Are You Over Training? A Guide to Weight Training – The Smarter Way.Dec 06, 2018
You are training hard, harder than everybody else in the gym. You are trying your best but you're constantly sore, feel mentally drained for a good part of the day, and sometimes lack focus and get mood swings. Despite all this, the big gains aren't coming. Even more frustrating, a lot of people are progressing at a faster pace, and they're not killing it like you are.
When was the last time you took a day off for rest and recovery?
Can't remember? You might be on the brink of over-training.
Find out more about the symptoms and when you need to take time off...
Over-training occurs when athletes try too hard to improve performance and train beyond the body's ability to recover. Without recovery, the body is repeatedly stressed to the point where rest is no longer adequate to allow for recovery. When this takes place for weeks or even months, this is called the "over-training syndrome". Often 'rest days' are not a part of the fitness schedule for many; and is added randomly or as per one's convenience. However, 'rest days' are a perfect opportunity to accelerate recovery and enhance muscle growth. Muscles need a certain amount of rest in order to strengthen and grow.
'Rest is as important as reps' – I always say this because not taking an occasional rest day could lead to over-training, which can mean decreased performance, elevated blood pressure, decreased immunity, disturbed sleep, and more. Muscles reconstruct/ recover in stronger form and increase in size when given the period of rest! Rest days are not slack-off days when it comes to nutrition and supplementation. Use this time to feed and nourish muscle growth. Plan and stick to it. Just like on your training days, set specific times for your meals and supplements and follow it.
Change your thinking like this:
· Think "Stimulation Days" instead of training days
· Think "Growth Days" instead of rest days
Not all rest days have to be the same. There are days when you should be more inactive than others. There are times when you can actually do some less stressful exercises such as stretches and some other sports. It all depends on the level of intensity of the workout you've been doing for the past days. If you have been on a high-intensity exercise for the past few days, then it's a good idea to stay out of the gym. Let your body get more sleep as needed and take the necessary supplements that can help repair damaged muscle tissues.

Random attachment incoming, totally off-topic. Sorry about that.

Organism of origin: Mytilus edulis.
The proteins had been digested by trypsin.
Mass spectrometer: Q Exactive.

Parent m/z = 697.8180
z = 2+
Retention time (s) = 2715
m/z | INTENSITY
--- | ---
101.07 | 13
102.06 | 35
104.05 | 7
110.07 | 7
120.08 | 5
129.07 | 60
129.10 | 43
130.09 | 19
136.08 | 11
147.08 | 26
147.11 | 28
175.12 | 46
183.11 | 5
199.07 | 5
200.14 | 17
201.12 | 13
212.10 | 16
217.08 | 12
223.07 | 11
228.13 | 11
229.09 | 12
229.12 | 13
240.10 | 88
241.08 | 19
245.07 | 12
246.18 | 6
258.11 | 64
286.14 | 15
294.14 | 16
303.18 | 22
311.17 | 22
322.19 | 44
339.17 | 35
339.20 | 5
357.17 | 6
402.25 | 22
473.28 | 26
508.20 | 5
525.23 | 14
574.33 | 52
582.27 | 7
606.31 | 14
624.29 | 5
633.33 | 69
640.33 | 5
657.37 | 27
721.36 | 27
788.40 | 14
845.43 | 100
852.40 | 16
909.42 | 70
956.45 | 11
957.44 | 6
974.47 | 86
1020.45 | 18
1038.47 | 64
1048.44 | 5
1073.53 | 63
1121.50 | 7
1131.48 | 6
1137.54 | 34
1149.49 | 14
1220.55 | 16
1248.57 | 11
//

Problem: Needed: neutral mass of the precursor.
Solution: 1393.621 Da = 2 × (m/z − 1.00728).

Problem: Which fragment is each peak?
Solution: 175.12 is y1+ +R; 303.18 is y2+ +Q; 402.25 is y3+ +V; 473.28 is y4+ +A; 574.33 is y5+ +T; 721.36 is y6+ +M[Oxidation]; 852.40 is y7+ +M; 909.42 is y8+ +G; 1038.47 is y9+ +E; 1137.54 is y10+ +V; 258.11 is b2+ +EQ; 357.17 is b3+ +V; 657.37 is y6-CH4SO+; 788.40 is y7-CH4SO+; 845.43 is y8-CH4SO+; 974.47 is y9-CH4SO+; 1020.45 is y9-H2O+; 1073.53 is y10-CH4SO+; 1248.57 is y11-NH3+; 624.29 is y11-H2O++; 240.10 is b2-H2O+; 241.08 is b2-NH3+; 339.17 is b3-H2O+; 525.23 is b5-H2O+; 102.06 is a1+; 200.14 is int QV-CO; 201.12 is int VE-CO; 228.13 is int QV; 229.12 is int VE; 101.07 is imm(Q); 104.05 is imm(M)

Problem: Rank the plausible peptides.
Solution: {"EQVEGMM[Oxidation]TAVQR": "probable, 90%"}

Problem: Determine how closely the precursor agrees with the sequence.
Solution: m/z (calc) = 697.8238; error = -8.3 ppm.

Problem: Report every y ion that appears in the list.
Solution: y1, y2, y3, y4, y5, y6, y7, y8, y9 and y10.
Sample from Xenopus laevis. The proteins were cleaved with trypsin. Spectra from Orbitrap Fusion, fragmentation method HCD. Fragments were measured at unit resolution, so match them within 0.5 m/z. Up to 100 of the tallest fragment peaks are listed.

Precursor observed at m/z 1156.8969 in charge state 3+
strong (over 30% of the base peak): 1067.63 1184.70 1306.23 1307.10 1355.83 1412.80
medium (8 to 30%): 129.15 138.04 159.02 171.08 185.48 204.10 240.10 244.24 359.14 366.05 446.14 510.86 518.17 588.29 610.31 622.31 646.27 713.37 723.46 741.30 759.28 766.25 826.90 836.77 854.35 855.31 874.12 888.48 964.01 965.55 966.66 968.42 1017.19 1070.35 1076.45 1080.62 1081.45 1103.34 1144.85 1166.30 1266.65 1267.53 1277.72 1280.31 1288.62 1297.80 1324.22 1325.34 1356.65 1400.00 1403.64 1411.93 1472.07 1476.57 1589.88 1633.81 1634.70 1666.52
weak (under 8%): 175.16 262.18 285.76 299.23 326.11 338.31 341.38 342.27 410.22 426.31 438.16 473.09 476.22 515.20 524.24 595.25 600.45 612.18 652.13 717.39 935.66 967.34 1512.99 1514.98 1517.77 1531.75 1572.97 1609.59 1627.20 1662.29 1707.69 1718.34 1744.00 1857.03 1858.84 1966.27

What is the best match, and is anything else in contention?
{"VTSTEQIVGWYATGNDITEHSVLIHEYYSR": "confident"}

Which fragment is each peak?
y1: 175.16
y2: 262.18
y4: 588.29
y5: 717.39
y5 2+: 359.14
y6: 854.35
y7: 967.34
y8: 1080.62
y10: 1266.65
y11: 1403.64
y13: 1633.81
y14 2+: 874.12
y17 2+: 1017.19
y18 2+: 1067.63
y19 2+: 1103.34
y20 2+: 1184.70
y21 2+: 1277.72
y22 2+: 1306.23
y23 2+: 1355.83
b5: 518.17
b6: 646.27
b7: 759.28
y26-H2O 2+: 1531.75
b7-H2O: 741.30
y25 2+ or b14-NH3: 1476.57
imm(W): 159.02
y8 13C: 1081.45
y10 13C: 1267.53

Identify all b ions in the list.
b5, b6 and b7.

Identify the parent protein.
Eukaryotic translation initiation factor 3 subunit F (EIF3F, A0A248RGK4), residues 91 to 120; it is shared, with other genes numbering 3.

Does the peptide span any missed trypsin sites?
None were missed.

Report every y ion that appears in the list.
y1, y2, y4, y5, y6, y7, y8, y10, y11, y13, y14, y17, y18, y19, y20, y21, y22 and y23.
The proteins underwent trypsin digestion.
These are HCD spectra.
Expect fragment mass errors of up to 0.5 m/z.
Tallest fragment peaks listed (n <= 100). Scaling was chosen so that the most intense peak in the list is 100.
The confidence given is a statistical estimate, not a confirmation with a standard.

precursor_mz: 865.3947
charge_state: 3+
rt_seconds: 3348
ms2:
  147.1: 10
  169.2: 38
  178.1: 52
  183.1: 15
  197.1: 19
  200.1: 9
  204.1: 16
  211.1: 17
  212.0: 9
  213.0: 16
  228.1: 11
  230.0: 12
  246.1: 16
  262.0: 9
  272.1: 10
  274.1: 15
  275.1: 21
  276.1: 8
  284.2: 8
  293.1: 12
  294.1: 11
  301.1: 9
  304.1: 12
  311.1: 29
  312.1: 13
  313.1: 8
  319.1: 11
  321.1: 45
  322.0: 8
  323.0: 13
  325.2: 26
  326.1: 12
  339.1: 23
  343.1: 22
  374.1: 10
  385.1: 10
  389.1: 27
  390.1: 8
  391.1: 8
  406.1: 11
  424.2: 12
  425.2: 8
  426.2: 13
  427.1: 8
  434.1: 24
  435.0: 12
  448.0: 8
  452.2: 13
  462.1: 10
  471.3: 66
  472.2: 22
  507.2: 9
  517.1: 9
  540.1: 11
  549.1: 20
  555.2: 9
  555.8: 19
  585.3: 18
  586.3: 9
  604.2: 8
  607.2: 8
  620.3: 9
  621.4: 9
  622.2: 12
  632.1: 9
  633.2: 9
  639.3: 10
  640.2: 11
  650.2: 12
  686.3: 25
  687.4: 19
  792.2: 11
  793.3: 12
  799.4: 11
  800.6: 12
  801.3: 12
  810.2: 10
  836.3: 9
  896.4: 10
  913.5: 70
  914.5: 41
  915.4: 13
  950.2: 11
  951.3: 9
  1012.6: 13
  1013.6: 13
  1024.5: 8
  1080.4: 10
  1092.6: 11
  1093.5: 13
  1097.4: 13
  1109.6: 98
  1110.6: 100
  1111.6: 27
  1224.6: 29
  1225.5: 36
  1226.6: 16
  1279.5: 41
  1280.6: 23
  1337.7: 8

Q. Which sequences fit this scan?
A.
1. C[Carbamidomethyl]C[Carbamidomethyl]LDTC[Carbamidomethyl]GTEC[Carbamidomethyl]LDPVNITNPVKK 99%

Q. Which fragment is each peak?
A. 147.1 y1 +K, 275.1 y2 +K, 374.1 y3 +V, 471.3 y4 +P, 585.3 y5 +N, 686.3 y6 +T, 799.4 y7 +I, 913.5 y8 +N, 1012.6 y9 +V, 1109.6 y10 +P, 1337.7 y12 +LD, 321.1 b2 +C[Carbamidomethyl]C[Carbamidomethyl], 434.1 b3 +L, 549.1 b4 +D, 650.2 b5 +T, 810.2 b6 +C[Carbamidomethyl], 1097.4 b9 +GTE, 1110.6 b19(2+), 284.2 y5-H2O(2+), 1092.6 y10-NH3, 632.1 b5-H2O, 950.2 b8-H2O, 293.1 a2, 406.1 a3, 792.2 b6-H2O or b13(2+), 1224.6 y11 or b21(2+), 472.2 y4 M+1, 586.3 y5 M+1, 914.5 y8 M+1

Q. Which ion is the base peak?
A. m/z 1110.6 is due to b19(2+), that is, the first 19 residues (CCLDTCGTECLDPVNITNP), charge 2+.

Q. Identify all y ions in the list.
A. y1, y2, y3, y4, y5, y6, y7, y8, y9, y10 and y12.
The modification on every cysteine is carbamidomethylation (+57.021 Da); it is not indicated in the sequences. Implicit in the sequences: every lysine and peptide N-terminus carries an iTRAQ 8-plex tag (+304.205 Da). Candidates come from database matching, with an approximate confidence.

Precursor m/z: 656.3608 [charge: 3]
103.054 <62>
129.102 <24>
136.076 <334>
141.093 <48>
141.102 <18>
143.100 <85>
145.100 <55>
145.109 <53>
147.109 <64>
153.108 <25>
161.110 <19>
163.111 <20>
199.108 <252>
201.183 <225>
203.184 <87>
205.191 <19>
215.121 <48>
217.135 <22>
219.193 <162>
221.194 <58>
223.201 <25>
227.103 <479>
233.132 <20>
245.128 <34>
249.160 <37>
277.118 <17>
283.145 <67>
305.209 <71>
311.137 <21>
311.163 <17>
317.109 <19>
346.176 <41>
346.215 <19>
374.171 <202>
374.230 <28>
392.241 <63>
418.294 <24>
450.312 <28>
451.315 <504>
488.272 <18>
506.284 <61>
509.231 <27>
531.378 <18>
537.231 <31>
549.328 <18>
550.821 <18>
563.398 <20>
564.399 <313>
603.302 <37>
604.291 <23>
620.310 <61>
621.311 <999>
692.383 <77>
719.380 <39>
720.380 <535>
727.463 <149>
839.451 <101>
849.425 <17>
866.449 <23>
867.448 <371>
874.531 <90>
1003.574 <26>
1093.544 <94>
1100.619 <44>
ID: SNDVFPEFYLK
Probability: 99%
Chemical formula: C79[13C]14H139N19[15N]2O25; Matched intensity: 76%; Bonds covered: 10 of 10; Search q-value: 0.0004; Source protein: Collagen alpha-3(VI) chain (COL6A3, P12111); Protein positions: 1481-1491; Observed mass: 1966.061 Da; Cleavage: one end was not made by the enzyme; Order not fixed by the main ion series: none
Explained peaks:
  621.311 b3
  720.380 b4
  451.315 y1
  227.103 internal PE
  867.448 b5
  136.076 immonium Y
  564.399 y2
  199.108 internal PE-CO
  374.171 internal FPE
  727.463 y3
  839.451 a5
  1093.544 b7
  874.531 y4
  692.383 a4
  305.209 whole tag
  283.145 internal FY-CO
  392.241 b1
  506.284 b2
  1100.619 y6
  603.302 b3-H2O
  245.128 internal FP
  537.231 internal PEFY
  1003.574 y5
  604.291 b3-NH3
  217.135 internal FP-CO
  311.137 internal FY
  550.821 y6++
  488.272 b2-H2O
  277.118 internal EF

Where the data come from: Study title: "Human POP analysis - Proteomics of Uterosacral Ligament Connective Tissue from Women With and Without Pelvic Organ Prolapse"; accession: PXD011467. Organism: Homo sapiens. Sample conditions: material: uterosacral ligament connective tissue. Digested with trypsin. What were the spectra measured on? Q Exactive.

WHAT YOU MUST DO
Possibly the best way to prevent over-training is to take breaks in your workout routine. It is recommended to take a week off for every 12 weeks of constant exercise, however that number should be adjusted to how your body and mind feels in response to your workout routine. And of course, your sleep should consist of 7-8 straight hours to recover to the best of your potential. There are supplements to aid in sleep if you have problems falling or staying asleep.
MANAGE YOUR SPLITS WISELY
When motivation is high, and results are desired fast, trainees can find themselves losing muscle mass and gaining fat, despite a consistently demanding exercise routine. It is very much possible to weight lift for 4-5 days a week and not over train. The key is managing your splits. You won't get far without over training if you work your whole body every day 4 times a week. However, if you devote one day to arms and abs, one to back and chest, one to legs, and one to shoulders and traps, then you'll be fine. To prevent this paradox, it is crucial to get plenty of rest to recover from intense workouts. Providing your body with nutrients and rest will enable the muscles to repair and grow. Eliminate marathon sessions from your regimen and you will see more results, not less. Implement these strategies to ensure that you avoid over training and continue to see progress!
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